Chances are, dear readers, you have a vague idea who the two cartoon princesses are in the photo collage above. If not, a hint: Anna and Elsa, stars of Disney’s massive hit FROZEN.

FROZEN is a movie loved by many and its songs are ones you can probably hum along with even if you haven’t seen the movie or bumped into a five-year-old singing “Let it Go” at the top of her lungs in the cereal aisle at the grocery store.

But what you may not have noticed—at least I didn’t until I saw this post on Tumblr—was that Anna and Elsa haven’t done themselves many favors in critical thought department.

The above collage has the caption: “These two run a country.”

Yes, they run a tiny kingdom, but they are constantly, painfully saying, “What?” “Wait?” and combinations of those and other “I’m really confused and don’t understand what you’re saying” expressions.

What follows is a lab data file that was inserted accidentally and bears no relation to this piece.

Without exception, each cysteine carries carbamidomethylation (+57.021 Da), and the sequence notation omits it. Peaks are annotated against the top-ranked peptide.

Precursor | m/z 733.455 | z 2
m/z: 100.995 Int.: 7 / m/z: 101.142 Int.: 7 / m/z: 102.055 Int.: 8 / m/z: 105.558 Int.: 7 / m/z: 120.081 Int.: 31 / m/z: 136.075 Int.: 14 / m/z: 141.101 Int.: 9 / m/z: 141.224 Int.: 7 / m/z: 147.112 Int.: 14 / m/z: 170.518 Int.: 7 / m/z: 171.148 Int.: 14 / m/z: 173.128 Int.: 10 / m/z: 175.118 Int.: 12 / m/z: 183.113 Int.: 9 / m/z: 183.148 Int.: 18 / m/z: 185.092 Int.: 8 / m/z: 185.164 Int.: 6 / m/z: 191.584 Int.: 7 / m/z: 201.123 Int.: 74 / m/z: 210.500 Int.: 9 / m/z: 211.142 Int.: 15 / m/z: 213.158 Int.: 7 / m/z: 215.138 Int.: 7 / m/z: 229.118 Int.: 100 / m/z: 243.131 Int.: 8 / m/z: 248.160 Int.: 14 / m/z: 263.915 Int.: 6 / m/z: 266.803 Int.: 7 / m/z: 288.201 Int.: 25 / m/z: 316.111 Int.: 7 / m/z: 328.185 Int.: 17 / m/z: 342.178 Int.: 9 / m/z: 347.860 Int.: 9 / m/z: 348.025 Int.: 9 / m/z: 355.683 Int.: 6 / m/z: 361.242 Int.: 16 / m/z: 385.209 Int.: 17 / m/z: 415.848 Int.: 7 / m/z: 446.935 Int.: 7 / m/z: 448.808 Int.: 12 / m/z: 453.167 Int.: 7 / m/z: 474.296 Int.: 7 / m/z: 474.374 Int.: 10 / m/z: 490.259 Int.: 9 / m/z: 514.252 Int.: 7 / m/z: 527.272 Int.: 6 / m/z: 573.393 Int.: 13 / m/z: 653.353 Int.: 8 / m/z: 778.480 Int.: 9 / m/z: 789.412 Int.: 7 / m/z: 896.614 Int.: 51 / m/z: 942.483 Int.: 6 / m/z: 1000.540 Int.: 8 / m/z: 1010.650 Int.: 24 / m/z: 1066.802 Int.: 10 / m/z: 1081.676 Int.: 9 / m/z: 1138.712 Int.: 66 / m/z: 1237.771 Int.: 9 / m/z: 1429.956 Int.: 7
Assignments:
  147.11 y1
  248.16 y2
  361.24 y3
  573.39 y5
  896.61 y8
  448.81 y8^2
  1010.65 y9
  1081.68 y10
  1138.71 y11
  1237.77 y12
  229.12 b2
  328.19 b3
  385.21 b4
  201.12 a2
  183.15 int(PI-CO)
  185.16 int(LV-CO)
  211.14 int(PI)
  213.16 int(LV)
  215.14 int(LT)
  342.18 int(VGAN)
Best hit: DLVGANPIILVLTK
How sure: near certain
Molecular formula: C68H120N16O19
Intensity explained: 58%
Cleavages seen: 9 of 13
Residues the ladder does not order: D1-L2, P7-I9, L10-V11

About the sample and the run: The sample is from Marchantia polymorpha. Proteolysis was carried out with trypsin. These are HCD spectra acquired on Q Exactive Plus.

Obviously, many people saw that movie and never noticed these princesses’ penchant for speaking before thinking. I sure didn’t.

BUT, fill a whole book with conversations where your character is constantly exclaiming, “Wait, what?” and you likely won’t have your reader thinking the character is nearly as smart or interesting or worthy of any sort of praise whatsoever.

Case in point: I once read a manuscript blind for someone where the main character was supposed to be this special person with knowledge that could save an empire (yes, it was dystopian). But this main character was constantly and I mean CONSTANTLY having things explained to her. She never was able to put two and two together. Even worse, it was always men in this world explaining things. Not exactly what many young girls would want to read, even though this would-be author was aiming it straight at the high school set.